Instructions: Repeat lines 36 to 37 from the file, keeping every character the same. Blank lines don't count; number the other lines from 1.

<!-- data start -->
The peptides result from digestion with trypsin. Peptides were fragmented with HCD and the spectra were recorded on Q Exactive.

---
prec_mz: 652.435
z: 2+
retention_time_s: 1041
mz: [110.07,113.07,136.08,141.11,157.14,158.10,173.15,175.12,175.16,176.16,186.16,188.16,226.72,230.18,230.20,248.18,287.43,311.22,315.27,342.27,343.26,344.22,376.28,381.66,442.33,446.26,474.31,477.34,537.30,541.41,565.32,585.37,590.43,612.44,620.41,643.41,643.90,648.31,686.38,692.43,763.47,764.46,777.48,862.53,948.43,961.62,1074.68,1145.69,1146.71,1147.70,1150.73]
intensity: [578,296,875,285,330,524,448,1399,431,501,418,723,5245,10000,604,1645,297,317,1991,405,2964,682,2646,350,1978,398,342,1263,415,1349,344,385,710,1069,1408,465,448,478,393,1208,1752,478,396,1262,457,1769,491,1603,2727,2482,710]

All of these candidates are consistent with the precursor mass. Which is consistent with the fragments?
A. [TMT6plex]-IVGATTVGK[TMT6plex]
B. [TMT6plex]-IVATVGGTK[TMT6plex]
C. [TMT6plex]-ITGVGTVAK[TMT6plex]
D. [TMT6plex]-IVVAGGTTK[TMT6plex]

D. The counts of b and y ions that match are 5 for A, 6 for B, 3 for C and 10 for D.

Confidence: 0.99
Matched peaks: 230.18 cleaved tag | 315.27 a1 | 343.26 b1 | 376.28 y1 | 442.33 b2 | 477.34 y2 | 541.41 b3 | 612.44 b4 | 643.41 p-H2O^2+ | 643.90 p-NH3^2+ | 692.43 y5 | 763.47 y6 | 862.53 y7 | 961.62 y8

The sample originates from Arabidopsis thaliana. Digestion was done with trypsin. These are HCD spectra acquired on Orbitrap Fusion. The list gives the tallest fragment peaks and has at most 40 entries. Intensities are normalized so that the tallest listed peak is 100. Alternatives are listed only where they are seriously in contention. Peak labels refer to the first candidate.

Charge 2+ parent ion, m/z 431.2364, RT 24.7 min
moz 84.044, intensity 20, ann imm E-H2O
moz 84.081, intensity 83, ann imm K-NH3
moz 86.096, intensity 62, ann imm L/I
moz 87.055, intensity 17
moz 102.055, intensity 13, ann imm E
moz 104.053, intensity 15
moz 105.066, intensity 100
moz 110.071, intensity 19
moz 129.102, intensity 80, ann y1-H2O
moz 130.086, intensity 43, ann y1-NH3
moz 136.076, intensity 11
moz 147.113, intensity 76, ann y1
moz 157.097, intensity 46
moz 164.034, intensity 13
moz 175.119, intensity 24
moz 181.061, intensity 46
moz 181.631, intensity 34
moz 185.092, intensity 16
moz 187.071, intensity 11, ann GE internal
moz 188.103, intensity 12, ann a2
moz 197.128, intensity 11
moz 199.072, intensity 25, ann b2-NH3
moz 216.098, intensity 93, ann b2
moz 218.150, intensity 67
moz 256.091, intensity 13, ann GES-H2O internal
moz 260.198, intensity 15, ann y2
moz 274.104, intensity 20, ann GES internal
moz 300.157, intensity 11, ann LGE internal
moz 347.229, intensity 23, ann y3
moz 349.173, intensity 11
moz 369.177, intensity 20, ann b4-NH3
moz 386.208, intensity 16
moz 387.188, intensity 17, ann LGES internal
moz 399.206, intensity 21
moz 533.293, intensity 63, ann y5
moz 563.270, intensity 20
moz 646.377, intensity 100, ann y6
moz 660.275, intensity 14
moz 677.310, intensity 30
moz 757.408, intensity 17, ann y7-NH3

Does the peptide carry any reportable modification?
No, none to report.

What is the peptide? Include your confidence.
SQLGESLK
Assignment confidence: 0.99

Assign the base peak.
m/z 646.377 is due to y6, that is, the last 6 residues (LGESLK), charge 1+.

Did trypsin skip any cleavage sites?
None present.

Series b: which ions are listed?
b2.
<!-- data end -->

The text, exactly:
moz 187.071, intensity 11, ann GE internal
moz 188.103, intensity 12, ann a2